Our nation just came through another presidential election. I witnessed the posturing of both parties since the 2008 elections and was struck by how radical those people in power who were elected as a Republican had become. Immediately the Whig Party crossed my mind.
I remember studying the Whig Party in high school and college but had long forgotten about the details. According to the Merriam-Webster Dictionary, a Whig is a member a political party that was formed in opposition to the Jacksonian Democrats. It was established about 1834 and was replaced by the Republican party in 1854.
The party was not particularly successful until it ran William Henry Harrison for president in 1839. The Panic of 1837 was largely responsible for Martin Van Buren's failure to be elected to a second term. Harrison died in 1840 after serving only 31 days of his term and was succeeded by John Tyler.
Tyler vetoed the Whig economic legislation and as a result he was expelled from the party in September of 1841. He served the remainder of his presidential term without a party affliation. The party did not fare too well in the 1842 Congressional races but ran a close presidential race in 1844, however, the Whig candidate, Henry Clay, lost to James K. Polk. Henry Clay was a protectionist and was opposed to the western expansion.
When the party selected Zachary Taylor as their candidate in 1848, the Democrats were split. The Democrats ran Lewis Cass, a prominent Midwesterner. (I wrote about Cass on October 30, 2011.) But a splinter group, called the Free Soil Party, ran Martin Van Buren. Taylor won the presidency but died in July 1850.
Although Taylor was a slaveowner, he was opposed to allowing slavery to be expanded to the western territories. His successor, Millard Fillmore, helped push the Compromise of 1850 through Congress. This compromise delayed the issue over slavery for about four years. The Whig Party never managed to form a cohesive party and finally began to disintegrate about 1852.
The Irish Famine resulted in a large migration of poor Irish to the United States and this resulted in a new issue of nativism and prohibition. A new party was formed on the platform of denying Irish immigrants the ability to become a citizen. (I wrote about this on May 26, 2010.)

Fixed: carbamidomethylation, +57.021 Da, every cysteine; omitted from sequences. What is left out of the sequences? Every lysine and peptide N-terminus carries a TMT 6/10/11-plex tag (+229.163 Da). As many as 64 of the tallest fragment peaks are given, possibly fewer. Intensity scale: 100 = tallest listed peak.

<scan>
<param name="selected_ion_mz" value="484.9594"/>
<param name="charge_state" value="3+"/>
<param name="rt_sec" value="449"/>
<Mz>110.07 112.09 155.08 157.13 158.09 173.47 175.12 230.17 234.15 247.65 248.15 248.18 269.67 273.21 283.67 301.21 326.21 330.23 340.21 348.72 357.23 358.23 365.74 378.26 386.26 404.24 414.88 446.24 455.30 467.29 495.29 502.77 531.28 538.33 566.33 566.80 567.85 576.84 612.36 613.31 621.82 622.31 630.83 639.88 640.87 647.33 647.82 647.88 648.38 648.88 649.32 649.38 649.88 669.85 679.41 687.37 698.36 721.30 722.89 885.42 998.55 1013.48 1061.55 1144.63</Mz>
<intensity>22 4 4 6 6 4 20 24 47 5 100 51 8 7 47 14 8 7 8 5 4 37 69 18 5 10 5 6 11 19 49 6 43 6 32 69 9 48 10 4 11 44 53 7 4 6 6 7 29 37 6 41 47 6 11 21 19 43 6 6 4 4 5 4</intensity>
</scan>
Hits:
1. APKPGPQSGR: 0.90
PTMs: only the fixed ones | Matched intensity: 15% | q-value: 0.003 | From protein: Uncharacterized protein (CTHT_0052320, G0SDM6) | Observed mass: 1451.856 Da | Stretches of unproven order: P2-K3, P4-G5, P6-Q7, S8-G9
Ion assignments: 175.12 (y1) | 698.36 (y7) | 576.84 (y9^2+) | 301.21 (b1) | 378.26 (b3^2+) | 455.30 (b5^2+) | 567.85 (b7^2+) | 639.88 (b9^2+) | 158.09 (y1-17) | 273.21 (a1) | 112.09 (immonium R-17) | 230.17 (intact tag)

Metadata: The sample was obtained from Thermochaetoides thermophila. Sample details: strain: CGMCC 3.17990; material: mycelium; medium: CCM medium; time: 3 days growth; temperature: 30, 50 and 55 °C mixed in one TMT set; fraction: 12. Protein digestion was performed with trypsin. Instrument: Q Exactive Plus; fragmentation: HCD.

The anti-slavery issue re-emerged as a major issue. In addition, the deaths of Whig leaders, southener Henry Clay and northerner Daniel Webster, in 1852 severely weakened the Whig Party. Many of the northern Whigs moved to the new Republican party and most of the southern Whigs moved a newly formed American Party.
The Democrats won the next two elections. It was the Republican Abraham Lincoln who won the election in 1860. The Republican party held presidential positions through 1884 when the party lost the position to Grover Cleveland. Since that time, the office has been held by both Republican and Democrats.
Since I was able to vote, I may have been disappointed that my candidate did not win but I never saw it as a catastophe when my candidate lost. There was a civility that I have watched erode. When I lived in Los Angeles, I noticed that I was much more forgiving of the traffic trangressions of my neighbors than of those whom I did not know.
I began to watch the erosion of this civility after the 2000 elections. I am not certain why this happened, but I believe that this was the beginning of the downfall of the Republican Party. I see a fanatic faction taking over the party and are leaving behind the moderates who are interested in the well-being of our country.
I was greatly troubled when I heard the leaders of the Republican party after the election of Barack Obama say that their goal was to make him a one term president. I was really hoping that their goal would have been to make our country succeed.
As I watched this last election cycle, I found the Republican leadership out of touch with what the American public wanted. I was waiting for the moderate Republicans in office to stand up. They didn't and Barack Obama won. I am wondering if the Republican Party is on the path of demise like the Whig Party.